By Mitch Kuffa

Let’s talk about the job descriptions of different people or entities involved in buying or selling a home.

My office regularly receives phone calls from confused home buyers, concerning who does what when purchasing a home. Unsure of who these individuals represent, nor what their specific function is, here’s a breakdown.


This is a person or group who are hired to handle all the technicalities of buying or selling land together with the buildings, trees, water, etc. They can represent the buyer or the seller. Their main function is to provide or pursue an interested market, help their clients through the myriad of paperwork, and basically act as an administrator in this real estate investment. The condition of the property that they become involved in is not usually a major concern because they are acting strictly as an agent for the buyer or seller.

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This entity represents the lender (and sometimes referred to as the “bank inspector”). His function is to look at the house structure from a value standpoint. His job is to verify to the lender the true value of the property. If the sale price is $100,000.00, they make sure that it is actually worth that amount. If you are asking for an $80,000.00 loan, they ensure the house value substantiates this size note (bank loan). They also verify that if the house is listed a certain way; a brick home, with 3 bedrooms, 2-½ baths, that it actually has those items (which again impacts value). During the appraisal process, if the appraiser runs across a construction concern that could impact value, he/she may note this item in his report and ask for back-up data from a licensed builder, sub-contractor, engineer or home inspector.


This entity and his building department are obviously answerable to the municipality they represent. In essence, they also answer to the Michigan Department of Labor (and in some cases the Michigan Department of Commerce). The function of the code official is to ensure the health, safety and welfare of the public and that any new construction is built to today’s code – ensuring that any municipality construction ordinances are abided by.


FHA stands for Federal Housing Administration. This person only looks at a house or property if there is an FHA mortgage involved. The FHA is actually a Guarantor and this inspector is also responsible to the lender, his department and that branch of the government. They are saying that this specific transaction makes sense, is viable and meets the perimeters of THEIR REQUIREMENTS. They are commonly involved in new FHA funded constructions or if a problem arises or is detected in an older house that is now being financed via an FHA loan.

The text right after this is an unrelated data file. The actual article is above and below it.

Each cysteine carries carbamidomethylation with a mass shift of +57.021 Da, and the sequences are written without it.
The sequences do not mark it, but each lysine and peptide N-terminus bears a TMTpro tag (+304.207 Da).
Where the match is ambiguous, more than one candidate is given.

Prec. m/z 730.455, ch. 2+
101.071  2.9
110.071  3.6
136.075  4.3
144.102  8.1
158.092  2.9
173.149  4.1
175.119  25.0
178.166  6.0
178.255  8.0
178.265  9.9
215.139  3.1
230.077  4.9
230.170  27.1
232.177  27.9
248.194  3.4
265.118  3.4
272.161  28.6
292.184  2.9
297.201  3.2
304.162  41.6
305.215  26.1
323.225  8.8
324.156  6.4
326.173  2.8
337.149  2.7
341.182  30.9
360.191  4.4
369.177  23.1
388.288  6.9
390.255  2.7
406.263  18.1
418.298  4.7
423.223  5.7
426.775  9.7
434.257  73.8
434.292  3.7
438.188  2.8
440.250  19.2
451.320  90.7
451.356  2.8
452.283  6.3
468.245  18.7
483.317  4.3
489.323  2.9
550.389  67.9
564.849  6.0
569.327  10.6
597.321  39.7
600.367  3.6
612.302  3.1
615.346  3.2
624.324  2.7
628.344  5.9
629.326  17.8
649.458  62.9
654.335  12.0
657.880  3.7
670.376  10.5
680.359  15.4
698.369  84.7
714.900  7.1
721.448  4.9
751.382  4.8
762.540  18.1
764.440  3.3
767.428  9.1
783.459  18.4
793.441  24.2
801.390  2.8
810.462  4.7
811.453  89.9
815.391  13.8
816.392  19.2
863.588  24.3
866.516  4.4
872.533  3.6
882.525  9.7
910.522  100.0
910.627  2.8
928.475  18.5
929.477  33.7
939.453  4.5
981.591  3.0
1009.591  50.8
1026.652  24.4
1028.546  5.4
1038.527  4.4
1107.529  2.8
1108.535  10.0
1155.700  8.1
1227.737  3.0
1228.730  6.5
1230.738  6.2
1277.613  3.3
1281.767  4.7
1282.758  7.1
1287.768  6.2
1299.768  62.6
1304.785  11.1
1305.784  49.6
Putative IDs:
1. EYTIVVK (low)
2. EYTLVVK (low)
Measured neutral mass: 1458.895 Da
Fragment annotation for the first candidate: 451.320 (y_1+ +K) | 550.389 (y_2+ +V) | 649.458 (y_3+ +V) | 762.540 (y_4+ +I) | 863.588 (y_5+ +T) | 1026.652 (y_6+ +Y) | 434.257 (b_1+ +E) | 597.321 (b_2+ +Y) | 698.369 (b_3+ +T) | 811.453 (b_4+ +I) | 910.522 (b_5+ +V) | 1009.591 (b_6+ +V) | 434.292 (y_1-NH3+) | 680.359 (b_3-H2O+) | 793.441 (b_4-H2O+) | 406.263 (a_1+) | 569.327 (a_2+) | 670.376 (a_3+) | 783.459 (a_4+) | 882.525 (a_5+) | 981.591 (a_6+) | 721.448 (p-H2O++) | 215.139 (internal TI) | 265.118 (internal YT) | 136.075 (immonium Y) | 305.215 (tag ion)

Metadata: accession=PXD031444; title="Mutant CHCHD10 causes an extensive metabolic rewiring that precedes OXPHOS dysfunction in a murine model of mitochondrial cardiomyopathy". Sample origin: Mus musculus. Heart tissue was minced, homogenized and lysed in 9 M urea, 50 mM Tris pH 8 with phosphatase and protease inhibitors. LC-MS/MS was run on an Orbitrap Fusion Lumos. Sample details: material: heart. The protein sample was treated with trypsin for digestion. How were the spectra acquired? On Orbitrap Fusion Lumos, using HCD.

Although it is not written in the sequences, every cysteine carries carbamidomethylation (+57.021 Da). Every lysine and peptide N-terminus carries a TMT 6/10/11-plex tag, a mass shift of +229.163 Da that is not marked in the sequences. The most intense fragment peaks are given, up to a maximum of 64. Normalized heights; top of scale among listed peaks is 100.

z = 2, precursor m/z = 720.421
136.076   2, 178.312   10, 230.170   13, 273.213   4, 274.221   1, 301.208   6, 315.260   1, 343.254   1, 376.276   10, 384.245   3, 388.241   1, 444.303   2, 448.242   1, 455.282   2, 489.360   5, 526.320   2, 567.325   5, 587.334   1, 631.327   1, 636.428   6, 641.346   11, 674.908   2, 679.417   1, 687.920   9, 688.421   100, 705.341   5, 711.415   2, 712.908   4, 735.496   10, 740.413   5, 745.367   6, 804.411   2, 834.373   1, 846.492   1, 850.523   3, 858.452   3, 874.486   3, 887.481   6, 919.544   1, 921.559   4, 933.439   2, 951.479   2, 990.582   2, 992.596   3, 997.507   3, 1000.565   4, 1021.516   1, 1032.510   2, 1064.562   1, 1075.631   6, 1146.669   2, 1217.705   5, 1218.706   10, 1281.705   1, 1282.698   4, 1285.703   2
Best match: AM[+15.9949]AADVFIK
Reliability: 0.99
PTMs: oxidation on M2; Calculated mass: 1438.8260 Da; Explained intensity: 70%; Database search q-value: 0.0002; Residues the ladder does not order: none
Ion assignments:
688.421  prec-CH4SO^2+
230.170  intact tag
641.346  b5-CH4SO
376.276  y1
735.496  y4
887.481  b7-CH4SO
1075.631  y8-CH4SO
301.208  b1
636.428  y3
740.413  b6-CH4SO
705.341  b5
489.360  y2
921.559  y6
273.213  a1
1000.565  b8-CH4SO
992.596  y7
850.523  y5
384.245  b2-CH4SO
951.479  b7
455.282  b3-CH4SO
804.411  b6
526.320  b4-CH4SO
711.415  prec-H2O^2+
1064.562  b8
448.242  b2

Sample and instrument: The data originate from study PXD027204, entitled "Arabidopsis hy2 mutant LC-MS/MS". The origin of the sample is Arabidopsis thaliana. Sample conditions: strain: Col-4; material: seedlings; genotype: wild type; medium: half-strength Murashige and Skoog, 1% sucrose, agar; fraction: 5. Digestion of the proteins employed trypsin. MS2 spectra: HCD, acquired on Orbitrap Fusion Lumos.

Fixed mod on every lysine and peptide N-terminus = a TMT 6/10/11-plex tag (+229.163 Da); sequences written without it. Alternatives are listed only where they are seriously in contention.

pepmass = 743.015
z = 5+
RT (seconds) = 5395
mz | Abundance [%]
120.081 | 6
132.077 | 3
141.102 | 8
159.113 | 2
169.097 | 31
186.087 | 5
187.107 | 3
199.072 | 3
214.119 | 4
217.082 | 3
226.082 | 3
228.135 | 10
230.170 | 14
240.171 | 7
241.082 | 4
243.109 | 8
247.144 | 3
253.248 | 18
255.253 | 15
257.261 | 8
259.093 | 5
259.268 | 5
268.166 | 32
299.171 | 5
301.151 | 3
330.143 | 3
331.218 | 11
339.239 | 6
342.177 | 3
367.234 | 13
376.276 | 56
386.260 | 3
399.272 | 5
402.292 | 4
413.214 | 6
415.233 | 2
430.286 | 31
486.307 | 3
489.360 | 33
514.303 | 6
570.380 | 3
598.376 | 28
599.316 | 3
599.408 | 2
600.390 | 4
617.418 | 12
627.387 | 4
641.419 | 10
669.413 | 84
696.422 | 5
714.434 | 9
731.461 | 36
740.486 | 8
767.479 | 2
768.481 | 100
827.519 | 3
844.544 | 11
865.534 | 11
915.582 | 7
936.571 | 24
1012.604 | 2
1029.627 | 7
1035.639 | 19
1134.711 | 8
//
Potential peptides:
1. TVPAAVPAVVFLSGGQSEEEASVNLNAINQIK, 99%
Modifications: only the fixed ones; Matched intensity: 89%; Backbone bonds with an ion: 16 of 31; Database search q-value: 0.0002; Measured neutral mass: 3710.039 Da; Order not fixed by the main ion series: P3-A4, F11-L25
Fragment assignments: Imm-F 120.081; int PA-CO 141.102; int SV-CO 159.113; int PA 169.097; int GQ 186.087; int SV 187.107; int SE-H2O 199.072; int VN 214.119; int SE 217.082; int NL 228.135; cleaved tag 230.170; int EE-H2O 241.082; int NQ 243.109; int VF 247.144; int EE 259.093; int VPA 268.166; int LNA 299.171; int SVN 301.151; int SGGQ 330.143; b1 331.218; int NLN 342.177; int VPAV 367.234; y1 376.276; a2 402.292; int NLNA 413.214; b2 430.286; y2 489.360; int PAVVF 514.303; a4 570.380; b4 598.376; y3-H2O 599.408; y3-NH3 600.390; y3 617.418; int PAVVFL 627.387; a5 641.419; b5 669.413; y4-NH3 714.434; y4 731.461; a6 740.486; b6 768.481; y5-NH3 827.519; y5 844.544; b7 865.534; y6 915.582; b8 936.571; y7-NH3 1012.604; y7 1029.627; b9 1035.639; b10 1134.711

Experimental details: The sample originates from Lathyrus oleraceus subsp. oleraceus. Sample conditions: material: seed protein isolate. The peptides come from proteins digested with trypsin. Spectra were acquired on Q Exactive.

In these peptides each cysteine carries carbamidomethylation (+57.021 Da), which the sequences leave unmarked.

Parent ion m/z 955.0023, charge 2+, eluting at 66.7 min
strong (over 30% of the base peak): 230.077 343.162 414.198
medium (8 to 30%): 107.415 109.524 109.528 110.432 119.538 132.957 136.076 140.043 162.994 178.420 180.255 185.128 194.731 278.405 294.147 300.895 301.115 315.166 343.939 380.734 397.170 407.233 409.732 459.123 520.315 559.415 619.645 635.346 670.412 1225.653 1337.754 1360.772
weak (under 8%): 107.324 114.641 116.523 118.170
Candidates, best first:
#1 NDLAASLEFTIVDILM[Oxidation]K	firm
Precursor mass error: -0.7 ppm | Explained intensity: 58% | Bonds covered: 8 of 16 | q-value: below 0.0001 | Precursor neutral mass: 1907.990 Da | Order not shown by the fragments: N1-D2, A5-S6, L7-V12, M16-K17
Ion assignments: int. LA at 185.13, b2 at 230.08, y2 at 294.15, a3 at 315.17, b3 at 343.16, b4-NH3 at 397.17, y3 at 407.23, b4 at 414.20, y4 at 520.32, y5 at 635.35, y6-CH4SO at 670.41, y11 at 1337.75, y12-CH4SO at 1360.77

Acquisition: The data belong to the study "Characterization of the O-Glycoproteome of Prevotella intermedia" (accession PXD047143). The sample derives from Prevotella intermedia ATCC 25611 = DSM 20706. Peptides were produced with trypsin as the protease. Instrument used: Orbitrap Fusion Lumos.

This person is a very essential and important entity and is basically employed by the person that pays him (most commonly the buyer and sometimes the seller). All attorneys do not specialize in real estate, but the real estate attorney advises his client, reviews the purchase agreement prior to signing, will typically recommend a survey if necessary and will review the closing package which includes the proposed deed/land contract, title insurance commitment and a break-down of all costs and fees.


This person is responsible for the person who employs him which is most often the home buyer. This professional represents his client and looks at the house and related property in their best interest. He evaluates the major systems (site, foundation, framing, mechanical systems, etc.) and verifies to what degree they are functional. He looks at the real estate investment through the eyes of a builder and tells you what condition it is in, has it been maintained and if it needs any updating.

Don’t think for one second that the appraiser does the code officials job or that the code official does the realtors, etc. etc.. They all have distinct obligations, separate jobs and represent different entities. If you are buying or selling a property it is important for you to understand what all the different people do, who they answer to, AND WHO DOES WHAT FOR YOU.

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